Housemate stolen your last Hobnob? Harry Harris argues you should put down the Post-it and replace passive aggression with, well, plain old aggression
Stamford Street, central London, the main university halls for King’s College London, a stone’s throw from campuses on the Strand. Hundreds of students packed into a cloistered living environment, with halls split into individual flats, each with individual kitchens, each filled with familiar and not-so-familiar faces milling around. The perfect scene, undoubtedly, for crime.
Marlena Dachnowicz was a first year student studying maths, in a flat of seven people, none of whom really spoke to one another. She began to notice a pattern of behaviour with her soy sauce. Namely: it was being stolen. Once, she got home and found it empty – finished. She replaced it, and a day later, the same thing. Frustrated, she took the bottle to her room and left a note in its place: “Surprise! It’s not here!”
Your reaction to this story from Marlena, a former student of King’s College London and resident of their Stamford Street halls, will differ depending on what kind of person you are. You either sympathise with her plight, and her presumably bland, umami-less lunches, feeling she was well within her rights to call out the soy-thief in her midst. Or, you think she’s an absolute nightmare housemate, dealing in acts of passive aggression rather than laying everything on the table. Leaving disputes hanging in mid-air – poisoning the vibe.
These wars of passive aggression are being fought up and down the country on a daily basis, and the kitchen is the battleground. As well as food getting eaten, there are tales of dishes not getting done; whole pans being stolen; bottles of milk marked with sharpies to make sure nobody was snaffling even a drop; shelf segregation in the fridge. The de facto communal space in a climate when living rooms are few and far between, the kitchen is a place where resentment grows like a thick mould, and manifests itself on Post-its. But who is leaving these notes, and what is the long term result of all these arguments hanging in mid-air?
Tom Bradley is another card-carrying note leaver from his university days, when he lived in a shared house of four: two boys and two girls. While Tom and another flatmate, Sam, cooked regularly, the girls microwaved most of their meals, leaving plastic sleeves and trays and dishes out on the side to fester. In this instance, words were exchanged first, but the behaviour didn’t stop.
“Notes were put on the fridge. Then on the door of their room. Then on their own cupboard door,” Tom explains. “Then Sam went west and put a note on each dish they hadn’t washed and proceeded to put the dishes directly outside their room.” The eventual resolution? The girls moved out, to another flat in their halls, with no word of whether their kitchen cleanliness had improved.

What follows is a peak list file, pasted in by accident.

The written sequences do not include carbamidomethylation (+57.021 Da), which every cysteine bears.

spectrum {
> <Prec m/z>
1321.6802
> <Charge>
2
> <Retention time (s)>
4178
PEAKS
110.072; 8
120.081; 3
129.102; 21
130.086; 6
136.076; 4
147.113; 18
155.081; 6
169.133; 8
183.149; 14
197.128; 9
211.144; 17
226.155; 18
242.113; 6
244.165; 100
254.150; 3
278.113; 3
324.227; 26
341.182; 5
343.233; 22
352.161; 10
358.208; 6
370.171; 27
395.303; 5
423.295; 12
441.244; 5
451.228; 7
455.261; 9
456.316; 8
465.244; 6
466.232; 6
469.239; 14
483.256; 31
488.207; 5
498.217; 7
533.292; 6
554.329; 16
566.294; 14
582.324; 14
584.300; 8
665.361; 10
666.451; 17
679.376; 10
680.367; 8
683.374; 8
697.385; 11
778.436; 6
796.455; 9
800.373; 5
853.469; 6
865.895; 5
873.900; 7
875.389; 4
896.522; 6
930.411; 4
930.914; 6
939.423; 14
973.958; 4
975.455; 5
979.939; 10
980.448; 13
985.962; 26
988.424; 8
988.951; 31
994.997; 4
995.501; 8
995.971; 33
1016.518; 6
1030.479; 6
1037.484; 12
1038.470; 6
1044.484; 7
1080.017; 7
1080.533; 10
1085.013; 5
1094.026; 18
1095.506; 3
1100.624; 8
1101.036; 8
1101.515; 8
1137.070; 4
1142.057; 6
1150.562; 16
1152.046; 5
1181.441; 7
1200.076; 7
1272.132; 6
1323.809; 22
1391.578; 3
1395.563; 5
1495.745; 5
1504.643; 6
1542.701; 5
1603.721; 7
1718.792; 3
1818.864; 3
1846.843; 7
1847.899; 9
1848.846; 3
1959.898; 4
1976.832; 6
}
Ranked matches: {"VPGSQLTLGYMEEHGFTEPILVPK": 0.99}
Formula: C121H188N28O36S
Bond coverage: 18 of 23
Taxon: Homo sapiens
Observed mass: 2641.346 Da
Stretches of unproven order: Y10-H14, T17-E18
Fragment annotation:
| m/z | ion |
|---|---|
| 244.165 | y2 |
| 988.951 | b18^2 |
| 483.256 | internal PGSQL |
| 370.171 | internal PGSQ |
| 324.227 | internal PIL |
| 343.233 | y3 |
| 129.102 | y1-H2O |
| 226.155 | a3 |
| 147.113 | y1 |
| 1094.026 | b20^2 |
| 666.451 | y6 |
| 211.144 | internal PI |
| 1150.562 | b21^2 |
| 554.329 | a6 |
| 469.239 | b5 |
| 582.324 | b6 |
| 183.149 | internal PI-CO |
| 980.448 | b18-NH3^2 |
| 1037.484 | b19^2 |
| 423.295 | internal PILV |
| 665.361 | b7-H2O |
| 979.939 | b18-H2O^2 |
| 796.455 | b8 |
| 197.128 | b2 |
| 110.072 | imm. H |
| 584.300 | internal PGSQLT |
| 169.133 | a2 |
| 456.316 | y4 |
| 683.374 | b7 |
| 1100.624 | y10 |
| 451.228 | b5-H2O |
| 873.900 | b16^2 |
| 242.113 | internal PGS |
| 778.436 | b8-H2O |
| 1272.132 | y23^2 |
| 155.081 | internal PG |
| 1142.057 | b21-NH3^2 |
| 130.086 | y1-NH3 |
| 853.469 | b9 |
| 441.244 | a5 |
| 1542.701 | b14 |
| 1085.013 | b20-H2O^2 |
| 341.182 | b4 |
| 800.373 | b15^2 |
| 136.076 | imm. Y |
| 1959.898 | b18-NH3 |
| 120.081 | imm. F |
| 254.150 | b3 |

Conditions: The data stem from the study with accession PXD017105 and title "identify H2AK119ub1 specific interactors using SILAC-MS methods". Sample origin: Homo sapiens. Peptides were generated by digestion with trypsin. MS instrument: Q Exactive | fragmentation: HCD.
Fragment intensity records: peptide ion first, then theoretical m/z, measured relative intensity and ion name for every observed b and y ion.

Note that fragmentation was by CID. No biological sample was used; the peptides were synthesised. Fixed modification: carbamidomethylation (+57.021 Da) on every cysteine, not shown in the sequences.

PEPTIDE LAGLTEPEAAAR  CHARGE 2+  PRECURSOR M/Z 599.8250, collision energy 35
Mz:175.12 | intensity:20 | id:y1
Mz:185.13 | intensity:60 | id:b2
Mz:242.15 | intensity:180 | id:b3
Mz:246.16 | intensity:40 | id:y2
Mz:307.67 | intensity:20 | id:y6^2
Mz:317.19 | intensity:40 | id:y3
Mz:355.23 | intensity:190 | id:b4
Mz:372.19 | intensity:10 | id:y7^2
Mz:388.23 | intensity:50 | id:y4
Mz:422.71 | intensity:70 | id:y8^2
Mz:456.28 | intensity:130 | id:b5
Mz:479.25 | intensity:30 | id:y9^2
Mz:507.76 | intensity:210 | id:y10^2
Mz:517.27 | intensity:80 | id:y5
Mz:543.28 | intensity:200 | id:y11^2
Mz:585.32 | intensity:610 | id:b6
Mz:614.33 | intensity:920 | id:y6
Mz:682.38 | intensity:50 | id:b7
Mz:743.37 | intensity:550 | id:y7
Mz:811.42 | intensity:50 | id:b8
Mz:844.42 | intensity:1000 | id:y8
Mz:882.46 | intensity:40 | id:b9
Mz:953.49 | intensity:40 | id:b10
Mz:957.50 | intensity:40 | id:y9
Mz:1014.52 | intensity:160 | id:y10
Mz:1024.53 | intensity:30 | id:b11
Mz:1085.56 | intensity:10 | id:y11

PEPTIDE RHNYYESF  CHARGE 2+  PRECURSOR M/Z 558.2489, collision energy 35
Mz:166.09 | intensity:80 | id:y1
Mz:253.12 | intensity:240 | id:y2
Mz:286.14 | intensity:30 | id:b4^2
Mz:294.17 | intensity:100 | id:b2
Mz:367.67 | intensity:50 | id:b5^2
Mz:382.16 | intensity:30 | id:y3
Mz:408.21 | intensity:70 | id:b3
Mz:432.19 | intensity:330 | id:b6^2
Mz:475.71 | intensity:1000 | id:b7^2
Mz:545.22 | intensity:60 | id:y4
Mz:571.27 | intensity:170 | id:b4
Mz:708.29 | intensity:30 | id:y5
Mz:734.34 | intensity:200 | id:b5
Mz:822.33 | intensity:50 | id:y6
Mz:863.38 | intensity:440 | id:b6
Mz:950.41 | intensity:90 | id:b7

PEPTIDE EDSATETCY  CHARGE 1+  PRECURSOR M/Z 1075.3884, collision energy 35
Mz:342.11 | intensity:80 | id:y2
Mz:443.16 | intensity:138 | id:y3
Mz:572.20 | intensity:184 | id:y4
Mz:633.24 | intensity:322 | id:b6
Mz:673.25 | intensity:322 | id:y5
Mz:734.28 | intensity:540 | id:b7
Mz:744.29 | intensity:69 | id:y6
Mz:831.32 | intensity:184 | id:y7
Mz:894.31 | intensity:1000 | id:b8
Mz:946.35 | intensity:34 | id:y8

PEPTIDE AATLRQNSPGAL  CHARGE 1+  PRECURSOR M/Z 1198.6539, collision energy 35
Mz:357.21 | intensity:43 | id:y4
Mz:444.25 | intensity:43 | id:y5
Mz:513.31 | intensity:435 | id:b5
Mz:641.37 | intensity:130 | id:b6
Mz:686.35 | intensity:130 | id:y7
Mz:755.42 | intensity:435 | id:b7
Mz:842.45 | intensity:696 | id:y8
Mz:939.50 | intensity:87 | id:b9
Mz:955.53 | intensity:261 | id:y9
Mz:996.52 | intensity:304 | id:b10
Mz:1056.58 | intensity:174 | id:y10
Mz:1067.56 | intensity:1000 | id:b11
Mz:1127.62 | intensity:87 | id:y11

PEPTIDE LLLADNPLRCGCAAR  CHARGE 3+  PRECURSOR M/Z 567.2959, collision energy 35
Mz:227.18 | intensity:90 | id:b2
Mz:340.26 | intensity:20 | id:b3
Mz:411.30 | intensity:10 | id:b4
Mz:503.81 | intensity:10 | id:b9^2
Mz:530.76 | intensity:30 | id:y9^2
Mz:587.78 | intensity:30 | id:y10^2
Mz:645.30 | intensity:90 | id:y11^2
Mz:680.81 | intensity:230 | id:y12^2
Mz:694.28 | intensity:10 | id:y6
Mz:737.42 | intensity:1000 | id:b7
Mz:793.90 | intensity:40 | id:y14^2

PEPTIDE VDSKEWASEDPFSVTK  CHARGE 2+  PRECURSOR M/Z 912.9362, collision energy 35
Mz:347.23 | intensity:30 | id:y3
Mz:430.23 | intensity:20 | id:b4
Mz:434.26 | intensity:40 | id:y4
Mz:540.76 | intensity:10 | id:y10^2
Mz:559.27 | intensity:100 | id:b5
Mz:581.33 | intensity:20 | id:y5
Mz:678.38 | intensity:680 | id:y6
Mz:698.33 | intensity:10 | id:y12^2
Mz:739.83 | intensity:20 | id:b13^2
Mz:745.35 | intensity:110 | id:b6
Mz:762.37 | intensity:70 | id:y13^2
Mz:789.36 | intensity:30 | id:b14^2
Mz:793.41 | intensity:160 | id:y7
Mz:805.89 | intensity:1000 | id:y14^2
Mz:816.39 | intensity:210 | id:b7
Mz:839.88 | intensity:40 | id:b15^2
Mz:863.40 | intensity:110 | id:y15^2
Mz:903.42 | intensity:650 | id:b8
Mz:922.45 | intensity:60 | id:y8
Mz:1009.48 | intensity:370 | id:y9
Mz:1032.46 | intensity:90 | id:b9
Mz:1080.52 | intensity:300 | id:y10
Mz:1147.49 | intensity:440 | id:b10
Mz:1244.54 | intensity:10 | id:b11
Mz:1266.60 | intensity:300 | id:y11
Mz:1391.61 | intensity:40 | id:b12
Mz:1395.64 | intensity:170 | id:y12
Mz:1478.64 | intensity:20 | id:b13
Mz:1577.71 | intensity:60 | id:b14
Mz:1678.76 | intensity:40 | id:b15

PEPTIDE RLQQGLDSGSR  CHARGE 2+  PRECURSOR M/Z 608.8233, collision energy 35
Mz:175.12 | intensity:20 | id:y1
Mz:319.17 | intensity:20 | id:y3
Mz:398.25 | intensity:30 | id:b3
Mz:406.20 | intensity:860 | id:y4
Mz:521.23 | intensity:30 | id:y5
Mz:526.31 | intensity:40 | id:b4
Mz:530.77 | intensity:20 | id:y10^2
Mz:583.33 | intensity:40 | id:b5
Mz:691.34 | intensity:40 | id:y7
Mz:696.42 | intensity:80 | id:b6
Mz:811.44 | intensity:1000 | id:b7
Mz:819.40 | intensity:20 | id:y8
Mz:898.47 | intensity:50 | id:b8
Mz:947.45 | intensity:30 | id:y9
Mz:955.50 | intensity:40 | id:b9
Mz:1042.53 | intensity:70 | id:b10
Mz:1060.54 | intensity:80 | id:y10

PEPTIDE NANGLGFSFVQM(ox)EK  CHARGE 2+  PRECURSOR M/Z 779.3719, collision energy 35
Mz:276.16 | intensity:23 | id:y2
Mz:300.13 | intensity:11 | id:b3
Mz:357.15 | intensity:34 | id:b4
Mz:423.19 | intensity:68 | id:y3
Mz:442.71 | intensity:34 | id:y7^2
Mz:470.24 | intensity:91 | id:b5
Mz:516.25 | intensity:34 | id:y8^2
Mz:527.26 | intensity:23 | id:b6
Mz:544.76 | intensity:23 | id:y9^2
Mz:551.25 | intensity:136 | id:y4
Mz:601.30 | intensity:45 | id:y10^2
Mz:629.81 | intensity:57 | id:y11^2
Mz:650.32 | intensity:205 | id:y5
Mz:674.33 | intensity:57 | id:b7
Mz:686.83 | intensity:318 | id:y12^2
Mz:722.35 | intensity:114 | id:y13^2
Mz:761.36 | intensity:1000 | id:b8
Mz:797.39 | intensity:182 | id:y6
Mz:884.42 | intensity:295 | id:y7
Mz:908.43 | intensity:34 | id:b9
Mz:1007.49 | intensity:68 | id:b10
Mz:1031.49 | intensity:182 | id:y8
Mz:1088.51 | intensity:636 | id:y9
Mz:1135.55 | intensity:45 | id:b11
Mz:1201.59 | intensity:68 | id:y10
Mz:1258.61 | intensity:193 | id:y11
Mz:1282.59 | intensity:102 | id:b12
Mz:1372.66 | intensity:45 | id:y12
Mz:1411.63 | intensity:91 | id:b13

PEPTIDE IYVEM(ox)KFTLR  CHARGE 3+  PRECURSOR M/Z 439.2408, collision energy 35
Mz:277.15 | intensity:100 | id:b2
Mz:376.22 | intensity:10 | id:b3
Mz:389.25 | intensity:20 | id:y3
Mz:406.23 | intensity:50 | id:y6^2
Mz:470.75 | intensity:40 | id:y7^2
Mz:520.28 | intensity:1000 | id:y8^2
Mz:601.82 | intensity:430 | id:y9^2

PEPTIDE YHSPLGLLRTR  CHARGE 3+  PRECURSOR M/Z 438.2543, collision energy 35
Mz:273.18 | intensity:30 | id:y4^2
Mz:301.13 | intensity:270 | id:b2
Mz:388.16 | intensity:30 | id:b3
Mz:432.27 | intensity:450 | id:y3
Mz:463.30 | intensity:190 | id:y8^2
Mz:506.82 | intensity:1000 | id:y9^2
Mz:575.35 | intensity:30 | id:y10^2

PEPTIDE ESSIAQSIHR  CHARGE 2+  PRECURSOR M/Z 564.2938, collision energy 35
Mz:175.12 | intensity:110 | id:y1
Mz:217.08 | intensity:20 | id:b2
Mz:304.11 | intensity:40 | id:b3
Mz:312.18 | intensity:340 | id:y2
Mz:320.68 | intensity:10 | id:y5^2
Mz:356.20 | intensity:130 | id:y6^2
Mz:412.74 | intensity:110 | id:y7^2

Ken Cloke has been involved in the field of conflict resolution for 38 years, and is Director of the Center for Dispute Resolution in Santa Monica, California. He sees this pattern of behaviour as being pretty universal, and puts it down to, essentially, lack of skill on our part.
“The main reason people don’t confront directly is that it requires a more advanced level of skill at managing a conversation,” Ken says, explaining that in confrontational conversation we will “slip into either aggression or accommodation.”
“When we perceive that others are behaving in ways that do not acknowledge or respect our interests, it is common for us to either feel confrontative and hostile, in order to get what we want, or accommodative and self-denying, in order to preserve our relationship.” To avoid these complex interactions, we instead end up leaving notes.
Ken’s right: we are terrible arguers, but the problem with note-leaving is that we’re not developing the skills to get better. Passive aggressive notes didn’t help Marlena, Tom, or their housemates, and perhaps a real argument would’ve been better. If we can’t have an actual discussion about dishes and soy sauce, then what happens when we need to argue about the serious stuff?
The final response to conflict, the one that Ken says we have the most trouble with, is collaboration, “which requires more advanced cognitive skills that develop later in life, and for us to learn how to combine a concern for results with a concern for people.”
While this is true, “collaboration” implicitly suggests that all sides have equally worthy points of view, and this is often not true – Tom’s flatmates should have done their dishes, Marlena’s shouldn’t have kept stealing her soy sauce. In the case of the real, political and cultural arguments that are going on right now with increasing regularity, “collaboration” isn’t possible, as many debates are a matter of life and death for the marginalised.
In 2018, arguing is important – we need to be able to fight better battles. A good way to start is with those small, niggling annoyances that creep into a living situation, and how to deal with them. So the next time someone steals your dairylea lunchables, drinks your milk, or leaves dried mashed potato in the blender for three days to harden up into a sort of mashed potato slurry, knock on their door and just have a wee fight. The fate of the world, and the fate of democracy, may depend on it.
(Pics: ShortList, Getty)